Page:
A total of 31 IAFDs were in operation by May, 1944.
All IAFD sites were located on railway lines for access by rail tankers but were situated well away from the airfields they serviced as they were bulk storage facilities.
Fuel would be transported from the IAFD to the airfield fuel tanks by road tanker. Northam was perhaps an exception as to whether an airstrip was nearby.
RAAF No 10 Inland Aircraft Fuel Depot (10 IAFD) was built in Northam on the Clackline-Spencers Brook Road near Burlong Pool, alongside the Northam to York rail line.
It was built in late 1942 and de-commissioned on June 14, 1944.
Like other inland aircraft fuel depots Northam's No 10 had a workforce of nine personnel: one non-commissioned Officer (NCO), a storekeeper, a cook and six guards.
Accommodation was provided in the existing Guard House, however the number of guards for Northam was later increased to 16 with essentially 24-hour, seven days a week security for the depot.
Northam's No 10 IAFD had initially three tanks built; two were the standard 120,000 gallon (540,000 litres) to store aviation fuel and one 40,000 gallon (180,000 litres) for the mixing of aviation fuel with tetraethyllead (TEL) mixing tank.
Later in January, 1943, an underground tank was installed with a capacity of 300,000 gallons (1,350,000 litres).
In a secret minute dated August 20, 1942, lies an indication of the progress made at Northam with the construction of the tanks and the preparation to fill them with aviation fuel:
NORTHAM. Foundation complete 23/8/1942, tank complete 30/9/1942 concrete 1/11/1942. Drum storage site to the East of Depot now not required.
Tetraethyllead (common name tetraethyl lead), abbreviated TEL, is an organolead compound which was mixed with gasoline (petrol) beginning in the 1920s as an inexpensive octane booster which allowed engine compression to be raised substantially, which in turn increased engine performance and fuel economy, especially for aircraft.
TEL was phased out around the world in the mid-1970s because of its toxicity and the tendency to damage catalytic converters.
Today, it is still used as an additive in aviation fuel for piston engine-powered aircraft and automotive racing fuels to increase the octane (burn) rating of the fuel.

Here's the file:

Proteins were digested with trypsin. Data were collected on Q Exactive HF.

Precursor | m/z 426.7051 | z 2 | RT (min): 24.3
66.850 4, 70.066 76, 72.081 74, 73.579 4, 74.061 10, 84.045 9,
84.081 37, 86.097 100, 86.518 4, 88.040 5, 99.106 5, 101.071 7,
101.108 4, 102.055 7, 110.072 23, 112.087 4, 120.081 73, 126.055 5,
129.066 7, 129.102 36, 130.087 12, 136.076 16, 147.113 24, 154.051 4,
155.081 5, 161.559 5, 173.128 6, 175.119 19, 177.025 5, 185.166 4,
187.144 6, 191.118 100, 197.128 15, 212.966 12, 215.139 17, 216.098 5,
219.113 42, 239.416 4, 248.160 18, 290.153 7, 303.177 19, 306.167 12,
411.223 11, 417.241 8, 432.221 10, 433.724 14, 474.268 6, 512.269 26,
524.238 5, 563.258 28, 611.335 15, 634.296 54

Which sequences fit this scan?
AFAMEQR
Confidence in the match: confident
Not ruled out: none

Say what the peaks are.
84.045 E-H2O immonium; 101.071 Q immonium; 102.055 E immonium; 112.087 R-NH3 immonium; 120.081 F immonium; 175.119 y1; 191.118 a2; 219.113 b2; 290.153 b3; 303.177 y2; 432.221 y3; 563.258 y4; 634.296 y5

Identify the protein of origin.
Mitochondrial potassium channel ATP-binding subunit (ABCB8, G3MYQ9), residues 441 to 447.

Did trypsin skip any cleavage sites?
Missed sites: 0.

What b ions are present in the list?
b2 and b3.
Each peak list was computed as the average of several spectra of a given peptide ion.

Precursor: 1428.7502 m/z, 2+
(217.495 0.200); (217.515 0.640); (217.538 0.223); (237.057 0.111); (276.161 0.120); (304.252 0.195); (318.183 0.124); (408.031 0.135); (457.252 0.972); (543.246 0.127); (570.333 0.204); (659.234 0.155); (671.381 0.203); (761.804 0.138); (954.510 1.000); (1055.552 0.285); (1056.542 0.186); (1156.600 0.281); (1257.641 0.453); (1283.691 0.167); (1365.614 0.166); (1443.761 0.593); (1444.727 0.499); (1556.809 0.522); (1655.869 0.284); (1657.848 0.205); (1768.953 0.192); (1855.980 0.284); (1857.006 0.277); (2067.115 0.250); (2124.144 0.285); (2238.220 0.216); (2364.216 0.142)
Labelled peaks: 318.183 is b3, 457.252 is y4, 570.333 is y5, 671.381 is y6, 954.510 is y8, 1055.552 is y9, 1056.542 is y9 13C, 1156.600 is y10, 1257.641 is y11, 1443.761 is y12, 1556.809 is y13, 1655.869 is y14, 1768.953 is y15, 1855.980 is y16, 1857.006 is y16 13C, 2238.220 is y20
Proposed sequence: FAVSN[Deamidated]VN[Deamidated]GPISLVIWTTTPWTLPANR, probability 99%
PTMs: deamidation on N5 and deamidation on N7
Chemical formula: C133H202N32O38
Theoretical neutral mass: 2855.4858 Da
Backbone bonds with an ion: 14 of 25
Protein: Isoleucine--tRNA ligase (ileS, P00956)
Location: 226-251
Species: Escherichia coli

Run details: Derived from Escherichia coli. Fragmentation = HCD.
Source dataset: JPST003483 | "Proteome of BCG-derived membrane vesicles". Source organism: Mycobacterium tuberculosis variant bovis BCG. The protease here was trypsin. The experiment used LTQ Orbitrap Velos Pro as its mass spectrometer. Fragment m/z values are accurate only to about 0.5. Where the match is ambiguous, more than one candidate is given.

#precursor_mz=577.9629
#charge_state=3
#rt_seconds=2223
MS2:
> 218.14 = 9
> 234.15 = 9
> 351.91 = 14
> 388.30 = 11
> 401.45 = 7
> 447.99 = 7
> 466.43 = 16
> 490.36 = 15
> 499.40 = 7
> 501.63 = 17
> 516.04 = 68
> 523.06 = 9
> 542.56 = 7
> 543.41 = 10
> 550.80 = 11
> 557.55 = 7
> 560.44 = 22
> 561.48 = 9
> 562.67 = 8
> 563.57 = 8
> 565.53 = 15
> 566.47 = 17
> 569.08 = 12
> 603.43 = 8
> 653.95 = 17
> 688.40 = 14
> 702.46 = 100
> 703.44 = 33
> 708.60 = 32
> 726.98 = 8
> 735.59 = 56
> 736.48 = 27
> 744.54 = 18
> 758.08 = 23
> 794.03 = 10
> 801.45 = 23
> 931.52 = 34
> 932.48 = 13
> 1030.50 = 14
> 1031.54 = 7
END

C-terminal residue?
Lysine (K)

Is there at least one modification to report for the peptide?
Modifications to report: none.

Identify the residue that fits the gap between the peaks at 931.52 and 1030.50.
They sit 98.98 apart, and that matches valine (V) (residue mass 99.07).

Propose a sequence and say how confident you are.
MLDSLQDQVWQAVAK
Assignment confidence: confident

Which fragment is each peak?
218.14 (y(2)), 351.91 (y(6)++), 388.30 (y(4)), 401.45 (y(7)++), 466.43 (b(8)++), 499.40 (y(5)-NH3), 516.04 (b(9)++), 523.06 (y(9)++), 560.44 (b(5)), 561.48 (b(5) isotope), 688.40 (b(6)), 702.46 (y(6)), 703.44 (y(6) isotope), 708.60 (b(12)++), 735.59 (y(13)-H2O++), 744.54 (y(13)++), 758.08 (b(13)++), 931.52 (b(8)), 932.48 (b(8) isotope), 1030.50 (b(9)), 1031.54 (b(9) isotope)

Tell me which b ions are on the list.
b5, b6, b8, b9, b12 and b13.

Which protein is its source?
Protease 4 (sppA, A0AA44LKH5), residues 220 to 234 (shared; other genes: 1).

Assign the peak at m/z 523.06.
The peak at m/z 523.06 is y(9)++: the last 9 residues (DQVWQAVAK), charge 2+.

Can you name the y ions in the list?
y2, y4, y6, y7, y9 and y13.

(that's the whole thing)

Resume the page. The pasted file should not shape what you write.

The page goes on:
TEL, considered a precious commodity during WWII for it's power enhancing properties, was stored at Northam in 15 drums in an underground bunker with a half-ton tripod and chain block and rope slings over the hatchway for drum handling.
As mentioned, airstrips were generally located away from the fuel depots as a safety measure; however, Northam was possibly an exception because of Northam's closeness to the coast and within range of carrier-born enemy aircraft.
There is anecdotal evidence of an airstrip running from the current gate in an east-west direction alongside the depot and further evidence the area was protected with an anti-aircraft artillery battery perhaps consisting of 3.7-foot anti-aircraft guns in service with the Australian Army during WWII.
There is a record of the presence of the 66th, 418th and 419th anti-aircraft stations as well as the 12th Australian Artillery Training Battery at the Northam Army Camp in August, 1943, the camp being accessible from the fuel depot via a river crossing and dirt track from near Burlong Pool to the camp itself.
In close co-operation with the United States Army Air Corps the costs and fuel distribution were shared with the RAAF with the USAAC having additional bulk fuel inland storages at 13 of the 31 IAFDs.
Peter Weston is a Northam-born, Perth-based lawyer who can be contacted by email firstname.lastname@example.org or PO Box 399, Bull Creek, WA 6149.
Any further information, feedback or photographs is appreciated.
Next week: US 7 Ammunition Naval Depot (7 NAD) Navy 137, Springhill.